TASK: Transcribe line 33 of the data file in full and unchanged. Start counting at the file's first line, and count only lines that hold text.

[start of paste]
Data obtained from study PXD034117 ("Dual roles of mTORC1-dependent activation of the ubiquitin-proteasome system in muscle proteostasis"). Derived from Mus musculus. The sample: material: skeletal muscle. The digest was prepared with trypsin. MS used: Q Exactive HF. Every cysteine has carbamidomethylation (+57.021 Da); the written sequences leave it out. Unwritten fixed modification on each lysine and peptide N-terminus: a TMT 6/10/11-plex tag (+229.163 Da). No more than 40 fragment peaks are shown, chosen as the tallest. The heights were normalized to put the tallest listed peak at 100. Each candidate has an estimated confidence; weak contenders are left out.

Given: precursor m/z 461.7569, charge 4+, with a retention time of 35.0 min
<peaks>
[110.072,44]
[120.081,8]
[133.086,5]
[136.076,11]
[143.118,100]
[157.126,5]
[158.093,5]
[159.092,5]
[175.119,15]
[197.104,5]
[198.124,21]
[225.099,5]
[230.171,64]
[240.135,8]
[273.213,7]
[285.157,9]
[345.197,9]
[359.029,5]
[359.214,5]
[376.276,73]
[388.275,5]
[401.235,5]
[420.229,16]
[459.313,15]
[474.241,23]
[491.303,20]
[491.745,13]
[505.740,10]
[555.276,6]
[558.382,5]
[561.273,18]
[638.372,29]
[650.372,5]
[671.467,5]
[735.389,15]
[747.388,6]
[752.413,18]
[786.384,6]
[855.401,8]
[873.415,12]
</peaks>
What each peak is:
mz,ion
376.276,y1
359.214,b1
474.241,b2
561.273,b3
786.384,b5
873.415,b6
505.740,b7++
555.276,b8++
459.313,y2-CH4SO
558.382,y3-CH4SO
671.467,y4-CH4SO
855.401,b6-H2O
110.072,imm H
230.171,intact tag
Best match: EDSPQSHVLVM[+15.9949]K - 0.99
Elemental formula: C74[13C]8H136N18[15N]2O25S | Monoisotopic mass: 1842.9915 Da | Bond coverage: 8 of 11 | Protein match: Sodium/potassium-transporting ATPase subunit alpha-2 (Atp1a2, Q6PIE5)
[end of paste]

[558.382,5]